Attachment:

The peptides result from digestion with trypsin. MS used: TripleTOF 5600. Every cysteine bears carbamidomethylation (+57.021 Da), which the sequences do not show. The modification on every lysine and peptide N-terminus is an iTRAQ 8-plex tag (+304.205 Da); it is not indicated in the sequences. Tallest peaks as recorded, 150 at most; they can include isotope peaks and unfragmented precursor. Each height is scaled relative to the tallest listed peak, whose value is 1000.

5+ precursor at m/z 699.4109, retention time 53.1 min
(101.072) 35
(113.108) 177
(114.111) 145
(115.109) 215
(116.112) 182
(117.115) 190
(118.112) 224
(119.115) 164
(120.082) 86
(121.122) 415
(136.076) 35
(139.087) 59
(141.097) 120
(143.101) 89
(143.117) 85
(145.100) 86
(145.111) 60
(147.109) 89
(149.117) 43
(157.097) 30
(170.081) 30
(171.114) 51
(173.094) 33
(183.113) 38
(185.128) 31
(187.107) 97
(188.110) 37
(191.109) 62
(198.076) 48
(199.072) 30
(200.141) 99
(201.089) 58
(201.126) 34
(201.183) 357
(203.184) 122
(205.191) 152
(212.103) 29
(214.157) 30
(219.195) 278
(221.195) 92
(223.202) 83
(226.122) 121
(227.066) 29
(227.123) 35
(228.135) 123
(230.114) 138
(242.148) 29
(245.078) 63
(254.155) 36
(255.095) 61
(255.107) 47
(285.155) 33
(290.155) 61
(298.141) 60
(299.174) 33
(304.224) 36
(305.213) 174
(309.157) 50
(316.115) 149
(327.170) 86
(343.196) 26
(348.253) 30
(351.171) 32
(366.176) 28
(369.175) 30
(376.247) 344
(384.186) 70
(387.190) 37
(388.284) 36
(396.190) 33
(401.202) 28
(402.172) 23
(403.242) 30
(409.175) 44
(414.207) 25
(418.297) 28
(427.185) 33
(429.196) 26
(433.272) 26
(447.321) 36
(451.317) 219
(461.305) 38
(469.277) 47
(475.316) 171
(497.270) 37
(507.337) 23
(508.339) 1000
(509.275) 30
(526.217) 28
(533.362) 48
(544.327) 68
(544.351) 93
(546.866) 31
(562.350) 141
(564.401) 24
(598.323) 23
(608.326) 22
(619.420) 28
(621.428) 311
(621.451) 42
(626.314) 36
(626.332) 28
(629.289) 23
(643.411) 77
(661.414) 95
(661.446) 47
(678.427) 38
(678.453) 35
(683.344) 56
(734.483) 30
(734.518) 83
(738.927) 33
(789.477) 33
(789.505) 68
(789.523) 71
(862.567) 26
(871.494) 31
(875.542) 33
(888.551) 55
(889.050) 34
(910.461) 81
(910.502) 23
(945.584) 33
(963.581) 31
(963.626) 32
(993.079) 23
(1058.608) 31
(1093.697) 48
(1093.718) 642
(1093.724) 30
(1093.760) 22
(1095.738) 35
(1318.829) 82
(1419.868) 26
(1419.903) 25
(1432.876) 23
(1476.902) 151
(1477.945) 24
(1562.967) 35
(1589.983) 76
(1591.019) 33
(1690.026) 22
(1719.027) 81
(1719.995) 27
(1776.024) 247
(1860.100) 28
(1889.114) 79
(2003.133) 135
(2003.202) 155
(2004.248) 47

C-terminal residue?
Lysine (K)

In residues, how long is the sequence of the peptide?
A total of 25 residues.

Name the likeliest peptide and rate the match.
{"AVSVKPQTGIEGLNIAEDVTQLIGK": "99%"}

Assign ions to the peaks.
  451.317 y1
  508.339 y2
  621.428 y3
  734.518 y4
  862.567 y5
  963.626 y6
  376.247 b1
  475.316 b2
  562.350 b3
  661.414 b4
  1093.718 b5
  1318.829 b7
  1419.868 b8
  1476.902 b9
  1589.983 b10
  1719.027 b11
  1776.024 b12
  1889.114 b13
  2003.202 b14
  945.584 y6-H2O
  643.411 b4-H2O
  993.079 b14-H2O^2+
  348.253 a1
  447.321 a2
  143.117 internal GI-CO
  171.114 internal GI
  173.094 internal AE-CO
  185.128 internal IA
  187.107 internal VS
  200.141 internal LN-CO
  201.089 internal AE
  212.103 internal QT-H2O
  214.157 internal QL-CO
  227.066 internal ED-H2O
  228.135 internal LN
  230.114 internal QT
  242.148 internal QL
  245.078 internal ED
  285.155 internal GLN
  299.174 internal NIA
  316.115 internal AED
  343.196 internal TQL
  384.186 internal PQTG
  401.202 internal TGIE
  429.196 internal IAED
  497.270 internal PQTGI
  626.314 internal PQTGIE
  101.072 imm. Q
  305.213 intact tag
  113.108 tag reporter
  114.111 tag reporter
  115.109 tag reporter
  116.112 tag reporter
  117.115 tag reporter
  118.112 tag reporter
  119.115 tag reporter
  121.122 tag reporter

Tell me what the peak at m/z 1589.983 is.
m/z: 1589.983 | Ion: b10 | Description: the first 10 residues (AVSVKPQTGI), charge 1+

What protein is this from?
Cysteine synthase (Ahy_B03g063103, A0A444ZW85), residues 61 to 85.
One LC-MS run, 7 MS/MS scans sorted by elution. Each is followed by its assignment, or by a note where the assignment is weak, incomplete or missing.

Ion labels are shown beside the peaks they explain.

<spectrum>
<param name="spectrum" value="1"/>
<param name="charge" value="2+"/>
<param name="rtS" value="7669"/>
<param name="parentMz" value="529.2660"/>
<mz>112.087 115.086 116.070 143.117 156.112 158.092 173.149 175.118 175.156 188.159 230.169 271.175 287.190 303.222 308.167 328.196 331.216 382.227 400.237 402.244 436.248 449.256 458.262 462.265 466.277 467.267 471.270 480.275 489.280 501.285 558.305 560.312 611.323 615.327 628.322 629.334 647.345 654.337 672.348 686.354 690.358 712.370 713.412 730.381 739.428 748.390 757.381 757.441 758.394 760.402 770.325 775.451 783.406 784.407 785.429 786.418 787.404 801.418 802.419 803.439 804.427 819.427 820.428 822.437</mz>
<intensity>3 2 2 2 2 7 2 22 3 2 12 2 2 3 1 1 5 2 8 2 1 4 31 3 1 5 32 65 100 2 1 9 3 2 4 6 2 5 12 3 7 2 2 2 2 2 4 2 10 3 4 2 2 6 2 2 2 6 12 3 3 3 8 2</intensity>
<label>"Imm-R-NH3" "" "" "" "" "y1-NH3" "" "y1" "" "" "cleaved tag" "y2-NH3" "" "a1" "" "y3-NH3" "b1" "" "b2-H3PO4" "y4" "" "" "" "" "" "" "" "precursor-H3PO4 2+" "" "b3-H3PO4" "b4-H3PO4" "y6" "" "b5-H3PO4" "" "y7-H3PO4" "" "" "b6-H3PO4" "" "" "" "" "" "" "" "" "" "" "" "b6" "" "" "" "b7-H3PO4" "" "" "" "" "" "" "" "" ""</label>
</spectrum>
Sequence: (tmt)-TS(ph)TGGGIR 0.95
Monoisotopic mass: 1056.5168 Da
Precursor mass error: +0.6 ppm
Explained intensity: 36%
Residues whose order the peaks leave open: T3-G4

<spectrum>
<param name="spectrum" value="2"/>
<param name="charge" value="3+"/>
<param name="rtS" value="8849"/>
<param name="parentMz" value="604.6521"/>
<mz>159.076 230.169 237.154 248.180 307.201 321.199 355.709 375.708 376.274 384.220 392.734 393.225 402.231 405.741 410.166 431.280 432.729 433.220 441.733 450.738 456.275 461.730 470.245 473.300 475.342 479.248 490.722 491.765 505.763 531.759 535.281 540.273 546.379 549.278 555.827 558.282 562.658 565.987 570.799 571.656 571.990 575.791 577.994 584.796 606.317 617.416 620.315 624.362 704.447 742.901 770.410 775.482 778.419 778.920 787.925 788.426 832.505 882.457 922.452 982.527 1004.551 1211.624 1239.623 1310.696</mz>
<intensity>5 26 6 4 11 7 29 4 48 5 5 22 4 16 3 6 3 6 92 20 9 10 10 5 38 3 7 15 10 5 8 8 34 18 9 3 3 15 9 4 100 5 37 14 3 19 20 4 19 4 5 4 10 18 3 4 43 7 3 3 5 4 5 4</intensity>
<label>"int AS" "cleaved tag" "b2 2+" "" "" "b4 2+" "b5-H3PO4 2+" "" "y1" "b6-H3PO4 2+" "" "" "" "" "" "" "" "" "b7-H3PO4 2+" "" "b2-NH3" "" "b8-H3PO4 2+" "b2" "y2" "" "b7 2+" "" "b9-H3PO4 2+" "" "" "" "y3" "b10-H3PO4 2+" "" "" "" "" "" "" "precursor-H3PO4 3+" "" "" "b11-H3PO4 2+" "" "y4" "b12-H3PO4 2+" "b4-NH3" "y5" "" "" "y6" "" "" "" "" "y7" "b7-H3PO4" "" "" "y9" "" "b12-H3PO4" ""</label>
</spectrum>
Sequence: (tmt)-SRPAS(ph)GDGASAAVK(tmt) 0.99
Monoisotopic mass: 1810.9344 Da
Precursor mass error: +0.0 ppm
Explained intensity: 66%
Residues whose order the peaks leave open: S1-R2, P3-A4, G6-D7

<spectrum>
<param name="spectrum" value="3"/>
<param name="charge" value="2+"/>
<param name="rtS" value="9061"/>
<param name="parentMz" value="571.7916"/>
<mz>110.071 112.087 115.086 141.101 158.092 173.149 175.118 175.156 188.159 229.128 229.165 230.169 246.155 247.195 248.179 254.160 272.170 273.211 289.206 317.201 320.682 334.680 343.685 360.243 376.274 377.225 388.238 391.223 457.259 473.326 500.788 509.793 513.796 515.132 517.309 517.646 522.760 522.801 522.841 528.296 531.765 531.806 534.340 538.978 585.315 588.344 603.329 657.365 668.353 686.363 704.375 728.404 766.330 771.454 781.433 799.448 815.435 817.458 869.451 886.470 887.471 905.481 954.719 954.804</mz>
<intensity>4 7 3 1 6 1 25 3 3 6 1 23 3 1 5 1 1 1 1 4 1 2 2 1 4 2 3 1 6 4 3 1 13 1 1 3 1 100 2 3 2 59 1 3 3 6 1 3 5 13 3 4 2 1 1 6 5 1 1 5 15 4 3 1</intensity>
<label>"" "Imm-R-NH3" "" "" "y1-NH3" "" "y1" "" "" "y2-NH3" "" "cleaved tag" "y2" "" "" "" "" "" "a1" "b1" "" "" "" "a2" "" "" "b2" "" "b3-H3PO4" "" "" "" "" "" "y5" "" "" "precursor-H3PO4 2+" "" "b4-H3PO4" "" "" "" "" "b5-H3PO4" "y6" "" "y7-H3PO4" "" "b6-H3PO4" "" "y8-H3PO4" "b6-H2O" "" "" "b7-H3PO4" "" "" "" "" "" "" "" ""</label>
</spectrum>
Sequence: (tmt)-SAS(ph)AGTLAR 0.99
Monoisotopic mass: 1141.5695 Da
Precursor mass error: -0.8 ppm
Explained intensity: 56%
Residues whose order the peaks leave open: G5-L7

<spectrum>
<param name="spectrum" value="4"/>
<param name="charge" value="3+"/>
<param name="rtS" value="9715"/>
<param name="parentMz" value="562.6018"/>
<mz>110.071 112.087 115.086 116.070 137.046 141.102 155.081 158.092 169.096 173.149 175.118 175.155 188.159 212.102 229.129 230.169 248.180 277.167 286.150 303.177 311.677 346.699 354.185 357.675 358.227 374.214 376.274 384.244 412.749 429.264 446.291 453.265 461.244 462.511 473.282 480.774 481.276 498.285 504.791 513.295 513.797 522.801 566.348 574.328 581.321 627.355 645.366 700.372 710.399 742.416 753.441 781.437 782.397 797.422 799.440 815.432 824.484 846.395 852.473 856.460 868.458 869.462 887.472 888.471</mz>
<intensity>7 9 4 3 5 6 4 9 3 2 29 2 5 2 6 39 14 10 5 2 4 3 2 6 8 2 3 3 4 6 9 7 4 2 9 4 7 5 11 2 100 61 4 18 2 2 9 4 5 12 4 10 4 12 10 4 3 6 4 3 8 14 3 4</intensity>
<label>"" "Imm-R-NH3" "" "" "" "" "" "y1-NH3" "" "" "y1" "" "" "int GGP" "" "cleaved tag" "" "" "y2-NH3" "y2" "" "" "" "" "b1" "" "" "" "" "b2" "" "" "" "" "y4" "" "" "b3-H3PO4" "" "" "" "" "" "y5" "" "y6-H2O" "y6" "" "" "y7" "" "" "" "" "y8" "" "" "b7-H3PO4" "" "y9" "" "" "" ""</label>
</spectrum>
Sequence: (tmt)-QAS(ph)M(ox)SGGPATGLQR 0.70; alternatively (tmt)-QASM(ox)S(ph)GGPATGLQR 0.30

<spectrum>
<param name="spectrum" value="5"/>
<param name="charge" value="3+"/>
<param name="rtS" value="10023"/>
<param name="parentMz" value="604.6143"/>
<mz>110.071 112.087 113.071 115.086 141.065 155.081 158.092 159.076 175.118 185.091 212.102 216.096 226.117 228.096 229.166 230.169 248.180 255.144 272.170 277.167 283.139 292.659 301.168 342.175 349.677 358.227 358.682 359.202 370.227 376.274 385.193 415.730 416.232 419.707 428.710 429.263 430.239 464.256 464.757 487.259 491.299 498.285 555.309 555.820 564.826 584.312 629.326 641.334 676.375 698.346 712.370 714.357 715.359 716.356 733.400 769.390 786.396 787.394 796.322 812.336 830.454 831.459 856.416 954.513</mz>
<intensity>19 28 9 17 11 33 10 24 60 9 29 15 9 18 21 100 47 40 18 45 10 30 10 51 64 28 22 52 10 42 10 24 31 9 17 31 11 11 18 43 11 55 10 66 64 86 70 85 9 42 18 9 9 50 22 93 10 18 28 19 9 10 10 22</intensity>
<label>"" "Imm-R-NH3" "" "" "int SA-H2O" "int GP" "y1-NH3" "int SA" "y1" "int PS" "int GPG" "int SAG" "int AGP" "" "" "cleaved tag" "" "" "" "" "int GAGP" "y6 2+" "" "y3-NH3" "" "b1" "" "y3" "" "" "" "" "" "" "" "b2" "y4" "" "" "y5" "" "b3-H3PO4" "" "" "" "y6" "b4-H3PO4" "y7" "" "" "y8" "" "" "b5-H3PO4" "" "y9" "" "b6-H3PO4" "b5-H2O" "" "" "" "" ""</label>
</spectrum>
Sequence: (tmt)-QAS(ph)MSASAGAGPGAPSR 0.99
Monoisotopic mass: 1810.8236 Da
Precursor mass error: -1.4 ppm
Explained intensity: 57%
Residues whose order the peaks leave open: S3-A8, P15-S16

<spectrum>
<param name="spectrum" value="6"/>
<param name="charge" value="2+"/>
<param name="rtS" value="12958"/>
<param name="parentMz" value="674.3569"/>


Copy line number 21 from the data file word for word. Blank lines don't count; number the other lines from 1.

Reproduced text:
(149.117) 43